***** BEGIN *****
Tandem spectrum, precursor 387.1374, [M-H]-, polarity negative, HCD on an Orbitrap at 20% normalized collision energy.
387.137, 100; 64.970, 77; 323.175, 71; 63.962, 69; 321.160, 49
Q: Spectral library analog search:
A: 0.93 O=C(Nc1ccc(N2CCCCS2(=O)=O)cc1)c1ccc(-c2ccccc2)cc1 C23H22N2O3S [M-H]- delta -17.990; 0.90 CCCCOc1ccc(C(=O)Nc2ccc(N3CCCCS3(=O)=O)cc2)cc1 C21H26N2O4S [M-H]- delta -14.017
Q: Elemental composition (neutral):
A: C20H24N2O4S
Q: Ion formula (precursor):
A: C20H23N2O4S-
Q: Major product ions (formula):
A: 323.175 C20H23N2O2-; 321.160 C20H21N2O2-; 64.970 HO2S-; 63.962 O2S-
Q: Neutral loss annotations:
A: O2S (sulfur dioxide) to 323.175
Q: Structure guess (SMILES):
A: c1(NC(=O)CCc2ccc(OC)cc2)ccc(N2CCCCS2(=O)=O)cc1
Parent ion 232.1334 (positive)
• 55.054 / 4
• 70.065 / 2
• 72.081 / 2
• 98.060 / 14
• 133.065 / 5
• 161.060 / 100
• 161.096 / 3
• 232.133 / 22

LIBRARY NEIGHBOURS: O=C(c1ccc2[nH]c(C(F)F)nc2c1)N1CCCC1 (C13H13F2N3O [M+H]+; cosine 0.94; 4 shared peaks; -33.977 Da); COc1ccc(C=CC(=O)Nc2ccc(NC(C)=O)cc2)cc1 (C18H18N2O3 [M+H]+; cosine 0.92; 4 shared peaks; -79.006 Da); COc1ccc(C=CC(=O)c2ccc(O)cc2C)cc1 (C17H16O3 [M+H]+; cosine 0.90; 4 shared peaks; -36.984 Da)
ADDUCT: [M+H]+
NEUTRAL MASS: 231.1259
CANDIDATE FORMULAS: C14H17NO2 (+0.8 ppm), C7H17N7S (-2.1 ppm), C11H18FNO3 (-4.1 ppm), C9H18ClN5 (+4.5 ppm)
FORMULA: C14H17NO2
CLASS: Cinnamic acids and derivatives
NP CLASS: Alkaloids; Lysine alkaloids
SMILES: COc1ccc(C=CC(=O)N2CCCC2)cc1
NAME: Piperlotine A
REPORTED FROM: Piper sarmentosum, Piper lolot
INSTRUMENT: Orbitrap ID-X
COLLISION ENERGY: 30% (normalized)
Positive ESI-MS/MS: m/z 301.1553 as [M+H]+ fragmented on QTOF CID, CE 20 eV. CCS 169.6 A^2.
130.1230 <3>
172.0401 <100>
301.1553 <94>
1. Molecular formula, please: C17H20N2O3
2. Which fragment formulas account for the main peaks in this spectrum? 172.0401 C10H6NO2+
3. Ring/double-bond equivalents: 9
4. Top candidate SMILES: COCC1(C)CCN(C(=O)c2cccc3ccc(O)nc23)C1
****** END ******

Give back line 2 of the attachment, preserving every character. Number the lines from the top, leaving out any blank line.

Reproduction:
387.137, 100; 64.970, 77; 323.175, 71; 63.962, 69; 321.160, 49